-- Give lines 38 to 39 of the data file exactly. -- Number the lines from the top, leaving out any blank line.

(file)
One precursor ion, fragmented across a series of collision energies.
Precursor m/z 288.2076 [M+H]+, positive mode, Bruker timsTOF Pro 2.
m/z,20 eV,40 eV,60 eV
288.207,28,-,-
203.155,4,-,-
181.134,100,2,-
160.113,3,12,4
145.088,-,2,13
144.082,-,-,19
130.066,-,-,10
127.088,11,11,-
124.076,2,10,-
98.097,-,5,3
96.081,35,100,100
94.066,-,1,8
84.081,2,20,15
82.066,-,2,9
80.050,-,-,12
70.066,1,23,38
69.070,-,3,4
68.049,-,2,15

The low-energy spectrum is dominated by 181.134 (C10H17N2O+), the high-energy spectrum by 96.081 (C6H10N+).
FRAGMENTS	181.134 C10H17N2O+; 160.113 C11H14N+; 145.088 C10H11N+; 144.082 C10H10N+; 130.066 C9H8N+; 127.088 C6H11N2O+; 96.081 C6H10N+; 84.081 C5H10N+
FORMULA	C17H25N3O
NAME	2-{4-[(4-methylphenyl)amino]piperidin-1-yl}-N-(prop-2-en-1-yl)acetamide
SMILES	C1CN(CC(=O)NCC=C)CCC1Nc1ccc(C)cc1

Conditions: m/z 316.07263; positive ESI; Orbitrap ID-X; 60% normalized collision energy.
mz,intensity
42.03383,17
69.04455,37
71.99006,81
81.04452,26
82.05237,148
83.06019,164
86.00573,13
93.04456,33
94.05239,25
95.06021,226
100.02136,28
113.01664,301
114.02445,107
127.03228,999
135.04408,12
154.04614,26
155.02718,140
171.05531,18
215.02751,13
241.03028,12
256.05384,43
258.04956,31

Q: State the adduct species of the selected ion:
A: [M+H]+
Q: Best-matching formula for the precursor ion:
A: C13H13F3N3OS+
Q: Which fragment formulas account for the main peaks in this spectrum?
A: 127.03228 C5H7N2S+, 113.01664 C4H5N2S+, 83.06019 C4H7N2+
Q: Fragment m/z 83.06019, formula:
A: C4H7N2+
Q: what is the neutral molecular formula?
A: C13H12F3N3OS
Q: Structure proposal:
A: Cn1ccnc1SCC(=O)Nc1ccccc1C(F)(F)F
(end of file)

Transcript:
95.06021,226
100.02136,28